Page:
I’m a sucker for antique cookbooks, and this whole Minnesota Lunch project has, I’ll admit, stirred a curiosity on my part of the old-school sandwiches of yesteryear.
So, lo and behold: While poking around a shop in St. Paul, I stumbled across a sandwich cookbook put out in 1942 by the Duluth Universal Flour company.
Written by “Frederic H. Girnau, Culinary Expert” and purporting to share “400 New Ways of Making Delicious Sandwiches,” the Sandwich Book of All Nations takes a nominally international approach to its material. I say “nominal,” because in most cases, the relationship between the sandwich and the supposed nation of origin is not merely thin but actually preposterous (see the “Chinese Oriental” sandwich below, for starters.)
Still, a lot of the sandwiches looked relatively tasty, many were provocatively bizarre, and the whole book is a delightful time capsule of received gastronomic wisdom from 60 years ago.
Here are a few of my favorites from among the 400 recipes provided, with commentary:
Chinese Oriental Sandwich
Mash four bananas; add one-half cup of maraschino cherries, two tablespoonfuls of honey, and two tablespoonfuls of sweet thick cream. Mix and spread on thin slices of lightly buttered white bread, cover with another slice, and garnish top with a cherry.
COMMENTARY: Ah, Chinese cuisine. Well known the world ’round for its liberal use of bananas, maraschino cherries and dairy products. Also: this sandwich is more absurd than a fluffernutter, and that’s saying quite a bit.
English Fig and Roll
Split twelve figs, scrape out the soft portion and rub this to a paste; butter thin slices of fresh white or brown bread, remove the crust, spread on the fig paste and roll the bread carefully; press for a moment, then roll it on a piece of tissue paper, pressing the ends as you would an old-fashioned motto, or it may be tied with a baby ribbon of any color.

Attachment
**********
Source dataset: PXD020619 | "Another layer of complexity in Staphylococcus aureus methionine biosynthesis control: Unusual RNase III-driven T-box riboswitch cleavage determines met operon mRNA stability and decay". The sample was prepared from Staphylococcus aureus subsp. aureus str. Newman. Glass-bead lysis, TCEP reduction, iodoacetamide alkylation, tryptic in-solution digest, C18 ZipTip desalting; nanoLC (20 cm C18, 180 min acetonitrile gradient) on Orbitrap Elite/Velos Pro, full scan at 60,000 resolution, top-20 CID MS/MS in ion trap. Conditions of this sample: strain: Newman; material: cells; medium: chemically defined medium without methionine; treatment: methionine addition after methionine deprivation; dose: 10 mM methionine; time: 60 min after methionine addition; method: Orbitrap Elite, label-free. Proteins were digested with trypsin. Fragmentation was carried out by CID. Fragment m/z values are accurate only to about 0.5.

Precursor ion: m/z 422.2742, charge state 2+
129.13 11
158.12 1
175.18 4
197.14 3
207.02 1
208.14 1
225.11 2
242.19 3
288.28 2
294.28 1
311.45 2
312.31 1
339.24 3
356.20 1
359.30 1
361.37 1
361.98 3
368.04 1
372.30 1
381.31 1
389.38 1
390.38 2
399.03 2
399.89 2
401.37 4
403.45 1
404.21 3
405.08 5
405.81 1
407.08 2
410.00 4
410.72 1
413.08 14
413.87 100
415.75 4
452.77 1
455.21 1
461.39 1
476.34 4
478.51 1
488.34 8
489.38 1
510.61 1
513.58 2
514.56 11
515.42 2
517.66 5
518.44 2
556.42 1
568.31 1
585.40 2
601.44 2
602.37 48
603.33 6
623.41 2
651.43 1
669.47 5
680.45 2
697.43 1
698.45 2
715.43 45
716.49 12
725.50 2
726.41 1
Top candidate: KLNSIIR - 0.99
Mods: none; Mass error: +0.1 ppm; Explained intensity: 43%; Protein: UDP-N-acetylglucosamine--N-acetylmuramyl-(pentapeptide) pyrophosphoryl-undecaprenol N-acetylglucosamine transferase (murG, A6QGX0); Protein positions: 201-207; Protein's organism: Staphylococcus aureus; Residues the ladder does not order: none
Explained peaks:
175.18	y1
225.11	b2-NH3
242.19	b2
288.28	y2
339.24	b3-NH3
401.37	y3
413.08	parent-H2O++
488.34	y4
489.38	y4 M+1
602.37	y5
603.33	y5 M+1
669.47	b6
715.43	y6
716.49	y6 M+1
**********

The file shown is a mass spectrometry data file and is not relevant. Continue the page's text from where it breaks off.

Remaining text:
COMMENTARY: I quite liked this recipe for its roll-up technique; we’re all pretty well sick of wraps, but the idea of rolling white bread into a tube of tastiness is a pretty interesting one. I could actually see adapting this.
Wisconsin Tomato Jelly Sandwich
One cupful of boil and strained tomatoes, seasoned with salt, pepper, paprika and a little tabasco sauce. Dissolve quarter box of gelatine in one-half cup of water, add to the tomatoes, and mix thoroughly. Cool in forms that will slice in shape of sandwiches to be used. Place between thin slices of lightly buttered white bread.
COMMENTARY: Nothing says “The Badger State” like gelatinous tomatoes. Seriously, though, this sandwich is just crazy.
Italian Banana Sandwich
Place peeled bananas, sliced across, between thin slices of buttered brown bread from which the crusts have been trimmed. Place in the oven and leave until bread is toasted and you will have delicious and nourishing hot sandwiches. Very good for invalids.
COMMENTARY: “Invalid” is a word few of us have probably heard in quite some time, and for good reason. Also: are hot bananas actually supremely nourishing for those on the mend? Not clear.
French Violet Sandwich
Cover the butter with violets over night; slice white bread thin and spread with the butter; put slices together and cover with the petals of the violets.
COMMENTARY: This sandwich is filled with nothing but butter and tiny purple flowers. Charming and strange.
On thin slices of Swiss cheese, spread fresh butter and put the two slices together.
COMMENTARY: Uh-oh, somebody let Salvador Dalí make lunch, and he used the cheese… as bread!
Bummers Custard Sandwich
Take a cake of Roquefort cheese and divide in third; moisten one third with brandy, another third with olive oil, and the other third with Worcestershire sauce. Mix all together and place between split water biscuits toasted. Good for a stag lunch.
COMMENTARY: Is a “stag lunch” an archaic event wherein everybody arrives at the meal totally high? Did people ever really consume brandy, olive oil, and Worcestershire sauce-soaked cheese between toasted crackers as a meal? And what, exactly, are bummers? And how does this relate to custard? This recipe raises far more questions than it answers.